Whenever I take a vacation, I try to get the most out of my time off. I undertake projects that I think will benefit me in the long run. One of these projects is having a small garden with automatic irrigation system.
I am always looking for ways to be self sufficient. One of these ways in to eat off of my own garden. I started by planting tomatos, potatos, garlic and water Mellon. I wasn’t planning to water it myself everyday, so I thought of an automatic watering system that would require the minimum intervention. A system that uses solar panel for energy, and water tank that lasts a week.
It is worth mentioning that I have an aquarium at home and do a regular water change each week. I don’t like to throw it down the drain. I use it to water my plants. I learned that fish water is very rich in minerals and good for plants. This way, I hit two birds with one rock.
In addition to this, I decided to have this garden at the roof of my house. This way, I can make sure that the plants gets lots of sun.
For this system, I bought the following items:
- A 50 Watt solar panel
- 12 AH sealed battery
- and wires
- 12v submersible water pump able to push 500L/H
- 10 pots from Ikea.
- Solar Battery box
- charge controller
Its worth mentoring that Ikea pots has a special feature that lets you monitor how much water your pot has left. With this system, you have an orange plastic stick that sticks out of the bottom of the pot if it is still has water.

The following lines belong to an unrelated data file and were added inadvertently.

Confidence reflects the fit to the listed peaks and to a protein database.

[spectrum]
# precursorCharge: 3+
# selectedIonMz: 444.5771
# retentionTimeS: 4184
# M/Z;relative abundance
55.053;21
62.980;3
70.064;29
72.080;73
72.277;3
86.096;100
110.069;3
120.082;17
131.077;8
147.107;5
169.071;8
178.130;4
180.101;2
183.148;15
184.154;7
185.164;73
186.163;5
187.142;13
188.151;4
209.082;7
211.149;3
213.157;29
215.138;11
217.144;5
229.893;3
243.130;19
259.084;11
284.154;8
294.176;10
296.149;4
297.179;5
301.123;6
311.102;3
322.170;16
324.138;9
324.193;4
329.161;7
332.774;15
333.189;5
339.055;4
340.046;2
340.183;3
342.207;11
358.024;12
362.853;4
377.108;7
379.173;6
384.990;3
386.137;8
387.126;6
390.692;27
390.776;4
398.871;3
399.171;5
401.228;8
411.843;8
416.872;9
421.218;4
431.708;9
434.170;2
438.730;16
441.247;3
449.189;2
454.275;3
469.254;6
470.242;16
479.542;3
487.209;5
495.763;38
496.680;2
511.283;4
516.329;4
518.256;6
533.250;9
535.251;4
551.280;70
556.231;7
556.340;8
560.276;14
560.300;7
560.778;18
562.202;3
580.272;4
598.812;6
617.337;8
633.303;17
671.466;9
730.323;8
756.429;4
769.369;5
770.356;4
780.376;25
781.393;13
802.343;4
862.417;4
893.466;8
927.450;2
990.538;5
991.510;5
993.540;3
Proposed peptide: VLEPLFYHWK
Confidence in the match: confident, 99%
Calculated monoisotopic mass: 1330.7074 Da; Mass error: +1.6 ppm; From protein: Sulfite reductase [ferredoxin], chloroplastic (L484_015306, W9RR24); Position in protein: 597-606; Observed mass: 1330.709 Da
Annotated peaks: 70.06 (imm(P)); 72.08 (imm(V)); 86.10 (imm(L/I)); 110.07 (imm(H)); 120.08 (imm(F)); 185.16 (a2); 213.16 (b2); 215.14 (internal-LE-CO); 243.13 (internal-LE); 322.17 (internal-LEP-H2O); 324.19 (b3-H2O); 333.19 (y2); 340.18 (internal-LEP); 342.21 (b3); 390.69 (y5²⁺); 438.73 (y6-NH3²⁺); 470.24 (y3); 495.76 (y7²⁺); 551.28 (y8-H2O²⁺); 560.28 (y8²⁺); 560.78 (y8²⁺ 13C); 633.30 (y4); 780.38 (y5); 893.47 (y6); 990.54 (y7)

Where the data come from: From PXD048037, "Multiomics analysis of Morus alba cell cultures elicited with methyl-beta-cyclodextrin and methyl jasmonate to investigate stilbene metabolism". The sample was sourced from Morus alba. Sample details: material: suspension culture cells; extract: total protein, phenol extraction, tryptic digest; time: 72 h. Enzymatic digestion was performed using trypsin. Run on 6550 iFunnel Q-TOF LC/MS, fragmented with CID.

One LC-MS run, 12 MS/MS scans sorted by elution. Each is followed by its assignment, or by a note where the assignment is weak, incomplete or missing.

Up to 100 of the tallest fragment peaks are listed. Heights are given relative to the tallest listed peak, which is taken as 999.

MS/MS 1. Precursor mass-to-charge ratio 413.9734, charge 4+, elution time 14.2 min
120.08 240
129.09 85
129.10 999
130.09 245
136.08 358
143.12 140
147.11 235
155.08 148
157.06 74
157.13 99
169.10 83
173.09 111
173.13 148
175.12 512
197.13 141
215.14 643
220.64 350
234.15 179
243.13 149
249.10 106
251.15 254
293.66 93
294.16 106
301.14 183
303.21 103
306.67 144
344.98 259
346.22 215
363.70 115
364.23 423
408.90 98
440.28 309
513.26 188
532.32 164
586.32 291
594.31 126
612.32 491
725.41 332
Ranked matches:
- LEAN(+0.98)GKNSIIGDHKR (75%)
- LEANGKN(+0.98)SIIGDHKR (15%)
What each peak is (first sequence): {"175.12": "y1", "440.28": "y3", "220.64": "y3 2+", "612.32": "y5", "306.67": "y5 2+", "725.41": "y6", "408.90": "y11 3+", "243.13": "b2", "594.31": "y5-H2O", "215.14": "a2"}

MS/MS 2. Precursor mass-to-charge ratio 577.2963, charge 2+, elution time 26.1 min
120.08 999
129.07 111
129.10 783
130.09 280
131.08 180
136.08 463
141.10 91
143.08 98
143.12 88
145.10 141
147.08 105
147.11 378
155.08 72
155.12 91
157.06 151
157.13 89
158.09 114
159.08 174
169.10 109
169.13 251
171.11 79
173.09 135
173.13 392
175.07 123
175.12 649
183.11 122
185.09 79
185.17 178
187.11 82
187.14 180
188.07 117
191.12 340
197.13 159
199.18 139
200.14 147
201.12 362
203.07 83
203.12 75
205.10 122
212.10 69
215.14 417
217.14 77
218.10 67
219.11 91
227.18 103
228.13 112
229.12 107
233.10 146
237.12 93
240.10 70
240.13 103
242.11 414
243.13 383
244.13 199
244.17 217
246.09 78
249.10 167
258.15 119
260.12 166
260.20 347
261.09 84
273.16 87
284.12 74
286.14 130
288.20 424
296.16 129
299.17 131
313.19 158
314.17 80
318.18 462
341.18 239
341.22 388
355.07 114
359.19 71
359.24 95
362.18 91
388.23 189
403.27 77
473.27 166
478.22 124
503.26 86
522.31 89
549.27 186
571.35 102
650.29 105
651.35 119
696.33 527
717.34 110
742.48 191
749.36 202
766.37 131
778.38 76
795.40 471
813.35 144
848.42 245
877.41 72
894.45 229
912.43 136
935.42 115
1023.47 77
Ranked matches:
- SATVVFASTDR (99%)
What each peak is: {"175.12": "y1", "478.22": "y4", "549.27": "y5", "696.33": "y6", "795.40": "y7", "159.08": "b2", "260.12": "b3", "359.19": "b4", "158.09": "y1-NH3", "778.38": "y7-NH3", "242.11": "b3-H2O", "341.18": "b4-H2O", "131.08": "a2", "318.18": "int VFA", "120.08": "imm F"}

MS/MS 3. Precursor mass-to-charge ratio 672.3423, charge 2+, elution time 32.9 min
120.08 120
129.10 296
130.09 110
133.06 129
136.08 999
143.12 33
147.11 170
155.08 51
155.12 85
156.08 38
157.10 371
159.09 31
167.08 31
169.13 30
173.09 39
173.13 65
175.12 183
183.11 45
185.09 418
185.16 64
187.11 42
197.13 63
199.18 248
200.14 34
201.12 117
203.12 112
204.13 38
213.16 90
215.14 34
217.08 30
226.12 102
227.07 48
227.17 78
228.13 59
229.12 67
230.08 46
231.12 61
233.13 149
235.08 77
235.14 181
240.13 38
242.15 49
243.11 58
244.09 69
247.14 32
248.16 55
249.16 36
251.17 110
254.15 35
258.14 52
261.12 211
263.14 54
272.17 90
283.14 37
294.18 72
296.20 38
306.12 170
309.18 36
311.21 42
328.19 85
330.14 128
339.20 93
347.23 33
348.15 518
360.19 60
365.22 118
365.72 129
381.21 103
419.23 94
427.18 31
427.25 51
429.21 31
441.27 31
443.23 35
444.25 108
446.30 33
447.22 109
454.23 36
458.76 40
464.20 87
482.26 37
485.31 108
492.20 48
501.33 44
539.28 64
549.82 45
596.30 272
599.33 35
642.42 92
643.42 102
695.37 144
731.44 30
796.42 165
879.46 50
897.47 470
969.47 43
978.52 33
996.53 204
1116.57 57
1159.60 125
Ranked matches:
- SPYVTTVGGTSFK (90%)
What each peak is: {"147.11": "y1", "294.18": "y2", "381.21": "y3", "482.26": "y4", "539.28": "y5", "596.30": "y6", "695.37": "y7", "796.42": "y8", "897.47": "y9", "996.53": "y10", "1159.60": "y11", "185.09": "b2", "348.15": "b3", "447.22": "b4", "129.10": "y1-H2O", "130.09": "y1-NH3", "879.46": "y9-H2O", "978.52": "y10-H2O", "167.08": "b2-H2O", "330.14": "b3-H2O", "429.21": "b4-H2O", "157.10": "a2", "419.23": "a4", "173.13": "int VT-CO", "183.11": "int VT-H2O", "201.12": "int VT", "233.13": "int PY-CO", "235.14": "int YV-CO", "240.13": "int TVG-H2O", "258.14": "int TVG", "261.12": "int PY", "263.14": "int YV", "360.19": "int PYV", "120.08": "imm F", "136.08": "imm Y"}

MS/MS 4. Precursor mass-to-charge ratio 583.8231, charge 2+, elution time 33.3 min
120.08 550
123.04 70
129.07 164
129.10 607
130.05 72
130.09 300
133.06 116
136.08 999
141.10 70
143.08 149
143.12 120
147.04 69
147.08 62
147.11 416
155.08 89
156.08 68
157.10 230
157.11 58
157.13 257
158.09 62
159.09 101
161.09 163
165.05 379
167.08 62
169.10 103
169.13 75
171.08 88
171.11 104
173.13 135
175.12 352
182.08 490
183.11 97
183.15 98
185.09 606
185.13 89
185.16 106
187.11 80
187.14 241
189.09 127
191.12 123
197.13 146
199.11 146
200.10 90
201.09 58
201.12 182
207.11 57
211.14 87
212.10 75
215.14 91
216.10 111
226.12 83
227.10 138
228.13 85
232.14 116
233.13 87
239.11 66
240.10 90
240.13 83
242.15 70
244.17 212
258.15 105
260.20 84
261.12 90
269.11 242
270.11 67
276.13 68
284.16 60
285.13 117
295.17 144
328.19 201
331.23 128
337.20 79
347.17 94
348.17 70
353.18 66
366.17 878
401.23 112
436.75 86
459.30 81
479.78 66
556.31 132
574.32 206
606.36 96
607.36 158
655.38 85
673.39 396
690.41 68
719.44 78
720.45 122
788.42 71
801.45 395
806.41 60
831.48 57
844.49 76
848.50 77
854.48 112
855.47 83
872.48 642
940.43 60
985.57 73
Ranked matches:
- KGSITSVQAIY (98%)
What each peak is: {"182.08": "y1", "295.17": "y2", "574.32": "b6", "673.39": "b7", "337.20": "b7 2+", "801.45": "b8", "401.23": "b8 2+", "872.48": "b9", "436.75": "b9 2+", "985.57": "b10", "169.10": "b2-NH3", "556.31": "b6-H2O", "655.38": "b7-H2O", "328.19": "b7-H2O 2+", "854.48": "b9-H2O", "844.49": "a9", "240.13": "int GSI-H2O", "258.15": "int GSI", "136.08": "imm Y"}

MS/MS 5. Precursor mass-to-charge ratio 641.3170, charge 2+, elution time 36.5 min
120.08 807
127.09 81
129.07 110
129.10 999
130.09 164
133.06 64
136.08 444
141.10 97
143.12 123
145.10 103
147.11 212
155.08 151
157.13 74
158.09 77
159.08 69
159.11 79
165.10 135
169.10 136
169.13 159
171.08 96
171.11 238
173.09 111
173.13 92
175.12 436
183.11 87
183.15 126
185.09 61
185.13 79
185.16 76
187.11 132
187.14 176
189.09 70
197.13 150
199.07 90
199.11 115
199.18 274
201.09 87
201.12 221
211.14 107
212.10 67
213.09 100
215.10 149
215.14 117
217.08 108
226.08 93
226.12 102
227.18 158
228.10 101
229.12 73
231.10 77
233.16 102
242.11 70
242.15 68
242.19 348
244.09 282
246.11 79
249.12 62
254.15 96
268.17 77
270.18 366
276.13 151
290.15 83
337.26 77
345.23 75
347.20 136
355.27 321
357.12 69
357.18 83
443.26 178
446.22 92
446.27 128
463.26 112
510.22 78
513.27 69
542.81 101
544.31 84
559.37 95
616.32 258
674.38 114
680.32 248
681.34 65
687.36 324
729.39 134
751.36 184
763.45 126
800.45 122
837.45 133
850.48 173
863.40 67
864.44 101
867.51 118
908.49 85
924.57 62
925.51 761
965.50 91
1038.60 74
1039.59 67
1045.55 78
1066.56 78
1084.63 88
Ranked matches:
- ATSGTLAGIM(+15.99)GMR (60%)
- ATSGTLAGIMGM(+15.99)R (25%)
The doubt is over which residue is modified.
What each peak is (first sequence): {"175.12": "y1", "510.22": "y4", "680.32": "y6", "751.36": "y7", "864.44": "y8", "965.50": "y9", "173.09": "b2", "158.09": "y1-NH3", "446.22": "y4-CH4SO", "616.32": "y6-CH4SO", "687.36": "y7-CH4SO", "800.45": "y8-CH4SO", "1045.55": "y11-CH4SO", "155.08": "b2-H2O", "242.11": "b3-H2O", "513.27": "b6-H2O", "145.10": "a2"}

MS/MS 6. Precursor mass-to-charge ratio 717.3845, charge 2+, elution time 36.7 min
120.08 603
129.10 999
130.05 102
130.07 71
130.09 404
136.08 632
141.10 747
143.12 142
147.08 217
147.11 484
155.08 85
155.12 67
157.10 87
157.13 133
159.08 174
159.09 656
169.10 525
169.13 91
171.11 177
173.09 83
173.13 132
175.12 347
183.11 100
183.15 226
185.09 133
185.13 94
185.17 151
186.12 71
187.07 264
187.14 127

I started by lining up pots in u shape. Then, I took a hose and passes it through the pots. Each pot has an orange piece of plastic sticking out. I made a home on all of them with a drill. Then used Tie wraps to tie the hose to the orange plastic pieces.
I kept one pot as a water reservoir. Next, I connected the solar panel with with weatherproof wire. This wire goes from the panel to the solar battery box. Inside the box, i connected the wire to a charge controller. It is important to connect the solar panel to a charge controller, and not connect it directly to the battery. This is done as a safety measure and to prevent the battery from getting damaged. The reason for this is because A 12v solar panel does not produce constant voltage of 12v. It does produce more than that. Mine produces 17v when the sun hits it directly.
So the panel is connected to the charge controller, the controller is connected to the battery. the battery is connected to the timer. Last, the pump is connected to the timer.
Next, I configured the timer to run everyday for one minute at 7:25 AM.
It is also important to note that the hose goes from the water pump and passes to each of the pots. I made a knot at the end of the hose. I then punctured the hose above each pot. When the pump is on, the water is pushed through the hose and then stops at the knot that I made at the end of the hose. This makes the water escapes from the holes on the hose that I cut above each pot.
That’s it really. I will see how it goes from now on. I plan to have more pots when time permits.